||Volume 16, Number 4, March 2004
TEACHERS SPEAK OUT
The biggest changes I’ve seen in the last two years are…
I am a special education support teacher, so I really see that the funding freeze has reduced services for the students I serve. Also, the reduced library time is noticeable. The Grade 4 and 5 classes at my school are full, and the students are having to get by with less attention. The students with learning disabilities get by with less or no assistance in their classrooms, and many of them are wait-listed for placement in district programs where they can be taught in a special way suited for their learning disability. I fear that they will never be able to get into those programs.
There are too many people in my classes! I have less time to give students the individual attention they deserve.
In my foods classes, I have students who do not speak English. How am I going to teach and evaluate students at the Grade 12 level when they do not understand a word I say?
Services to special education students have been decimated. Our teacher assistants’ time has been halved. More than half the academic classes in my school have more than 31 students, with some as high as 35. No class would have had more than 30 last year. School busing in our district is greatly reduced, forcing students to walk on very busy roads and highways.
We now fundraise to meet classroom needs. I never envisioned fundraising as part of a teacher’s job when I began teaching 28 years ago.
We have larger classes, including a three-way split. Just as Christy Clark is announcing her literacy initiative, her policies are making it harder for me (a classroom teacher who has spent 30 years studying literacy and young children) to continue to achieve the literacy successes that I previously managed.
My colleagues struggle with high-needs children with special needs with diminishing supports. All of this while Christy Clark continually tells the public all will be well just as soon as we get those teachers!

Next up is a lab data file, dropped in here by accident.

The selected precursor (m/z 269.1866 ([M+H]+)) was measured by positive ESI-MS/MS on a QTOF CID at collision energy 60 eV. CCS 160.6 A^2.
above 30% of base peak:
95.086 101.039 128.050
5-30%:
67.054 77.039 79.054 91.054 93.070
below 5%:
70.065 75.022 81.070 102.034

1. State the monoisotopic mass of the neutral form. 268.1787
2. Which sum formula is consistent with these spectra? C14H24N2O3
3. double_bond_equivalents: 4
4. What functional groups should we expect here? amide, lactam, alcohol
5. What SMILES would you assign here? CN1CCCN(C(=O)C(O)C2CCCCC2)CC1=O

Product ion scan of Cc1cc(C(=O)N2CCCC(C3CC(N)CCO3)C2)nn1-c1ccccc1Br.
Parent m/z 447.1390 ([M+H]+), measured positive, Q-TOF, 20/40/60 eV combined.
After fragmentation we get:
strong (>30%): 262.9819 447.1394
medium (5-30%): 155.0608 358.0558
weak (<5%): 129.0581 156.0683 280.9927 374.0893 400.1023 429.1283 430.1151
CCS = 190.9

I have many more students with challenges, and I have less practical support in terms of materials and personnel. We are doing more with less. I am amazed that parents are not more upset at the trend in education to cut and slash and leave the bones of a previously viable system.
The reduction of teacher-librarians restricts library service, which in turn, limits the support to the best teaching strategies of resource-based, discovery learning. The teacher-librarians’ knowledge about best resources, promotion of resources and evaluation of resources from literature to the Internet are not being utilized. Everyone loses.
Class sizes of 31 at the intermediate level mean students do not get the individual attention they need.
My students with special needs have fewer opportunities to integrate into mainstream classes because the mainstream classes are all full and the mainstream teachers have fewer resources on hand to support students.
There are more guidelines to the ESL program, which have serious effects on the classroom program. There is limited or no support for students with learning disabilities. Resource time is inadequate because of the combined ESL/resource model due to financial cutbacks. Students with English as their first language, who are experiencing learning difficulties, are being hit the worst.
Classes can be overloaded with students with special needs, students with behavioural difficulties, and ESL students and teachers are left with an impossible job.
These comments from teachers reflect the changes teachers have seen in school since the B.C. Liberals stripped learning conditions from our collective agreement. They are not in any way intended to be a comment on the work of colleagues.
You can speak up about public education by going to bctf.ca/SpeakUp.html.